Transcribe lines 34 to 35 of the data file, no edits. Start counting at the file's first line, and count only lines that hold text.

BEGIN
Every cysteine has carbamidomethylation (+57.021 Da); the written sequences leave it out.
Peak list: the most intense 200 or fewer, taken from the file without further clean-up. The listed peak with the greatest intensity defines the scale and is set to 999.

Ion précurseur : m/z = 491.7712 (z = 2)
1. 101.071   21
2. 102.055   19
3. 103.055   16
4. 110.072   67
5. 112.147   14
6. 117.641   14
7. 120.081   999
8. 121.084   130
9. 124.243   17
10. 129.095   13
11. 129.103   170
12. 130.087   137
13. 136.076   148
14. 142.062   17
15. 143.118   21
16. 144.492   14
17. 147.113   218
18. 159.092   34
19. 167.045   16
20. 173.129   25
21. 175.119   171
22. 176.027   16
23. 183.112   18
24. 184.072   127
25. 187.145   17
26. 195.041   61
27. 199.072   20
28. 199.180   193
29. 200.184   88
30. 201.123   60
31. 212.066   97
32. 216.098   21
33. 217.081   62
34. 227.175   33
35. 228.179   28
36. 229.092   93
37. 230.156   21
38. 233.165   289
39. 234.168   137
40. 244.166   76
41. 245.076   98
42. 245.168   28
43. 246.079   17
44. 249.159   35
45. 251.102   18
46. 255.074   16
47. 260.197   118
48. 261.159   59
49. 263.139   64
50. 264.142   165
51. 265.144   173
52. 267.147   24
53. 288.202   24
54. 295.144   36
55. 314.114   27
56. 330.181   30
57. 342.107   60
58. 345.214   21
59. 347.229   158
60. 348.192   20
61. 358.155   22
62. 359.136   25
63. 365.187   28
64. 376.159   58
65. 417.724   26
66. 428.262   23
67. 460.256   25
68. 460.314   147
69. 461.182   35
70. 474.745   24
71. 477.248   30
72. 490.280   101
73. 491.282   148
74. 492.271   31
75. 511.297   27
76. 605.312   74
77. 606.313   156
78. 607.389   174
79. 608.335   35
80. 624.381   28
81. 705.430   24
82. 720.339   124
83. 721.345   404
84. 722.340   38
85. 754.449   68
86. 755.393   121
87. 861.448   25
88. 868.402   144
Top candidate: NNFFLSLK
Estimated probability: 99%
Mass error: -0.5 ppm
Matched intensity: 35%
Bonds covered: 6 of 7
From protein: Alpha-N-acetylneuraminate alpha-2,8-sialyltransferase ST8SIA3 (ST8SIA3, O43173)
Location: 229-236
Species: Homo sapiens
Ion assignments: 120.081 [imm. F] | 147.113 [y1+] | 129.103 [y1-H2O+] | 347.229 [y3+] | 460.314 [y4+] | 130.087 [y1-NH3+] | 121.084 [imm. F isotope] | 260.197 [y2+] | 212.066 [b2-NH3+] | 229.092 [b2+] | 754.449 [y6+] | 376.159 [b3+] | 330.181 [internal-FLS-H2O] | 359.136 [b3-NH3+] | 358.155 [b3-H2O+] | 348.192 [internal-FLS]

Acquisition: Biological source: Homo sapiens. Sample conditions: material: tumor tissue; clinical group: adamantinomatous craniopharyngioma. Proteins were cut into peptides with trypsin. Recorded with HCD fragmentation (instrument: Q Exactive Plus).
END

31. 212.066   97
32. 216.098   21